Film production for beginners: four skills to master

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One of the most common questions we get is how to get started as a film producer. There are lots of ways to get your foot in the door, from interning to self funding a film. Today we aren’t talking about how to get opportunities, however; we’re talking about the most basic skills you’ll need as a producer. Let’s dive into film production for beginners and talk about everything you need to know.

Organizational skills

Being a producer is a really big job, and there are a LOT of moving pieces. One thing you’ll need to work on is on your organizational skills. For a moment, let’s think about a pre production task, like locking in a location. First, you have to identify possible locations. This is a complicated process where you need to think about absolutely all your wants and needs for a space. Then, you have to contact viable options until someone agrees to let you film there. This can mean a lot of phone calls, a lot of emails, a lot of driving around town, and a lot of waiting for responses. Then you need to get them to sign a location release, which is often easier said than done. Leading up to the shoot, you need to stay in touch with the location to make sure they are still available, and you need to make sure that everyone has all the correct information about the location prior to the shoot.

Maybe you’re a type A, inbox zero, spreadsheet loving person. In that case, you’re well suited to being a producer, because as you can see, this singular task has a lot to think through, juggle, and puzzle out. At every step of the process, you’ll need solid documentation so that you don’t lose track of anything. 

If these things don’t come to you naturally, you can work to cultivate them. Spend some time figuring out what organizational systems work well for you. I write everything down in a master Google Doc, work to stay at inbox zero, and work off of a digital checklist each day, while other people find that a paper planner works better for them. Some people set alarms on their phones to help them stay on track, while others find that disruptive.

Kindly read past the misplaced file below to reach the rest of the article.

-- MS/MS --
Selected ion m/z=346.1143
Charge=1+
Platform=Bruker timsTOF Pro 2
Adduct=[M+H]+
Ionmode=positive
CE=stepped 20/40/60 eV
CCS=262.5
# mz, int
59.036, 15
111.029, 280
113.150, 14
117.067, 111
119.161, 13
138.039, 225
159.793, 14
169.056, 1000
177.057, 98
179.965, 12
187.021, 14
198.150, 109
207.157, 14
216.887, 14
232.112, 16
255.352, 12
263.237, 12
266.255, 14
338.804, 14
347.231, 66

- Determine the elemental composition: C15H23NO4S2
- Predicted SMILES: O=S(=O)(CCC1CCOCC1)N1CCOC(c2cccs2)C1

One thing our CEO and executive producer, Raven Whisnant says makes a good producer is someone who is always asking what they’re missing. Sometimes the answer is that you’re not missing anything and you have everything you need, but more often than not something has slipped through the cracks. One challenge of production work is that you’re constantly having to look at both the big picture and the fine details. This is only possible if you have excellent organizational skills, so if you want to be a producer, this is something you should cultivate.

Flexibility, creativity, and problem solving

During every stage of film production, there are going to be problems that require flexibility and problem solving. When something comes up–like a location dropping at the last minute, running behind schedule, or even just a necessary shot that isn’t working out–there’s no time to panic. It’s a producer’s job to stay calm and tackle the problem head on. You will need to think outside the box, keep a level head, and approach the issue creatively. 

Remember, both on and off set, people are looking to the producers to set the tone. If you panic, everyone will panic. If you’re tense, the whole set will feel tense. When you model calm, creativity, and flexibility to your crew, they will match your energy and follow suit. Even if you’re a new producer, you can master this skill.